Brenda honey............it took this idiot 6 months before i had the guts to tell him it was ok to let go...............why?.........because i realised that whatever decision i made, the end result would remain the same...........he would still die!!!............but had i not been so bloody minded, i could have saved him the agony i put him through...............if i had the same choices over again, i'd do everything differently, its so hard to let go of someone you love, but it can be even harder to to hang on to someone who can't stay............its your choice Brenda, you need to do what you feel comfortable with, but if i was you, i wouldn't go there again, regardless of any religion, its not worth the heartache.

Good luck with your decision.

Love Alex x
 

noelphobic

Registered User
Feb 24, 2006
3,452
Liverpool
alex said:
Hi Brenda
Brenda honey............it took this idiot 6 months before i had the guts to tell him it was ok to let go...............why?.........because i realised that whatever decision i made, the end result would remain the same...........he would still die!!!............but had i not been so bloody minded, i could have saved him the agony i put him through...............if i had the same choices over again, i'd do everything differently, its so hard to let go of someone you love, but it can be even harder to to hang on to someone who can't stay............its your choice Brenda, you need to do what you feel comfortable with, but if i was you, i wouldn't go there again, regardless of any religion, its not worth the heartache.

Good luck with your decision.

Love Alex x
Thank you for sharing this Alex. I know it must be incredibly painful for you. I think my mind is pretty much made up and I have decided that I would not be in favour of peg feeding, for many reasons. One thing that has helped to clarify it in my mind is reading that it does not necessarily prolong life and that it does not exclude the possibility of aspiration pneumonia. Also the idea that my mum might pull the tube out and thereby cause herself pain and distress. However, the day does not yet appear to be here when that decision needs to be made and it would not be solely my decision. The problem would be if my sister took a totally different view to myself! It's also possible that it may not be a decision we are ever called upon to make so I will try to stop agonising and worry about it again if and when I need to - whether that be tomorrow, next week, next month, next year or never - as something else may take my mum away from us first.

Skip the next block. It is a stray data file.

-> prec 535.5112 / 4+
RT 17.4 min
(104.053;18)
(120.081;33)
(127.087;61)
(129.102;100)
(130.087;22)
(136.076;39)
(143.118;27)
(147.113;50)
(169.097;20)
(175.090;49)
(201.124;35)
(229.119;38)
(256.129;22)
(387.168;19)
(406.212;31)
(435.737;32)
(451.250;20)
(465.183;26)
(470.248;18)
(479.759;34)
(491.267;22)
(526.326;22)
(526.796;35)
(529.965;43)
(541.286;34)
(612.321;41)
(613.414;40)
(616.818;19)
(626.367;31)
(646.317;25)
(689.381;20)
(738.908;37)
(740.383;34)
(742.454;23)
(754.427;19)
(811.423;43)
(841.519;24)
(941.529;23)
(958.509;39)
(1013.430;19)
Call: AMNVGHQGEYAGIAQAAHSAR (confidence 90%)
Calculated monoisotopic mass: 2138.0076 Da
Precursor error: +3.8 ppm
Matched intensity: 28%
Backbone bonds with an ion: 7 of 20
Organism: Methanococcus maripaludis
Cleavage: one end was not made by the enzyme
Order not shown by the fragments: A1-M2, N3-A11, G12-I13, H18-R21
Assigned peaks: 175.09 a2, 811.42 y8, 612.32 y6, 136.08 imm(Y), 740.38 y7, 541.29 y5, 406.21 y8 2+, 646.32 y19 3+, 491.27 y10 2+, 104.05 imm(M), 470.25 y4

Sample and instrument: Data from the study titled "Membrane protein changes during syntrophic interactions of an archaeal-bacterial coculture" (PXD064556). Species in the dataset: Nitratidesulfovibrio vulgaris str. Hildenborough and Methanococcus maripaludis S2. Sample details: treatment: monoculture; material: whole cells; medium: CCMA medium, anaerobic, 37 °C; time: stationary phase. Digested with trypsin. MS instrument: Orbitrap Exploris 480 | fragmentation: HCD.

On the subject of agonising, try not to beat yourself up over the decisions you made Alex. I know that's easy for me to say and I can't change the way you feel but I know you made those decisions with the best of intentions. You have no way of knowing how things would have been had you made different decisions - the road less travelled etc. If you had 'let him go' earlier then he might not have been ready to go and you could be agonising now about whether you should have fought harder to keep him alive. What noone can doubt is that you loved Ray with all your heart and he was lucky to have you in his lfe and fighting his corner.

Take care
Love
Brenda
 

noelphobic

Registered User
Feb 24, 2006
3,452
Liverpool
Sandy said:
The professionals who are best trained to deal with swallowing problems are Speech and Language Therapists. You can find out more about their services from their Royal College web site: http://www.rcslt.org/aboutslts/

Also, that was an excellent link that you put up for that article on feeding tubes and people with dementia - thanks for that.

Take care,

Sandy
The nursing home have asked for the speech therapist to visit urgently. However, there is apparently only one speech therapist for the whole area so I'm not sure how quicly an urgent request would be actioned! I'm also a bit unsure as to what a speech therapist could actually do, apart from confirming that mum does indeed have dysphasia - and even I can see that. However, I will look at the link and see if that gives me any ideas.

thanks Sandy.
 

Margarita

Registered User
Feb 17, 2006